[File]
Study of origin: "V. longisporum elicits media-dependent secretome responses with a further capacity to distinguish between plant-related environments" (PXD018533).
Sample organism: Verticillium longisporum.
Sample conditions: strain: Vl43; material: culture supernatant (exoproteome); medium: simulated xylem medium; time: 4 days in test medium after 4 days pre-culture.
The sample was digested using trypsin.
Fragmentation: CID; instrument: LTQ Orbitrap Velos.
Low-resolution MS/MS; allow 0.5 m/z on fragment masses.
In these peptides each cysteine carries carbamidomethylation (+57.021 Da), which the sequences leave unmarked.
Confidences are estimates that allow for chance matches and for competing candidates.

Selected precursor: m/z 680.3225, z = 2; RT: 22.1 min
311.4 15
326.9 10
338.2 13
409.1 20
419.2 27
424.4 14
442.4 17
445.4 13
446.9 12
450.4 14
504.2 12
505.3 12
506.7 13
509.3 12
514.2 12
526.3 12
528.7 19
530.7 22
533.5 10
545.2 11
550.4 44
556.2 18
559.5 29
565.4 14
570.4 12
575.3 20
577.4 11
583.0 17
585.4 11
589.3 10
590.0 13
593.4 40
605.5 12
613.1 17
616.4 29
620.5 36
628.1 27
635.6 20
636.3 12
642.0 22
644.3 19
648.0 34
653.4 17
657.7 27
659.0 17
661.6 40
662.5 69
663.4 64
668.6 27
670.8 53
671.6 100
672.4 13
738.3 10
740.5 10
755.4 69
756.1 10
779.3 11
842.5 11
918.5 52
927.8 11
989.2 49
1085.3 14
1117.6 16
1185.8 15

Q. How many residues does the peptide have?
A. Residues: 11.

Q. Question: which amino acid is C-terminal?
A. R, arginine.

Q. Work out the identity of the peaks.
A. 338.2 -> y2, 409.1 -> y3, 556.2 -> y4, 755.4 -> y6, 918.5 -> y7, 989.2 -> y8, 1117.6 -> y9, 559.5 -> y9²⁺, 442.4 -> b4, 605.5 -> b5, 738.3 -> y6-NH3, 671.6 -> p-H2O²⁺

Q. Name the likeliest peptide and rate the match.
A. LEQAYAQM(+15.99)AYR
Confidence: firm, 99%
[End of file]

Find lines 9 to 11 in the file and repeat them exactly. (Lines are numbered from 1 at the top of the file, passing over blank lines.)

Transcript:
Selected precursor: m/z 680.3225, z = 2; RT: 22.1 min
311.4 15
326.9 10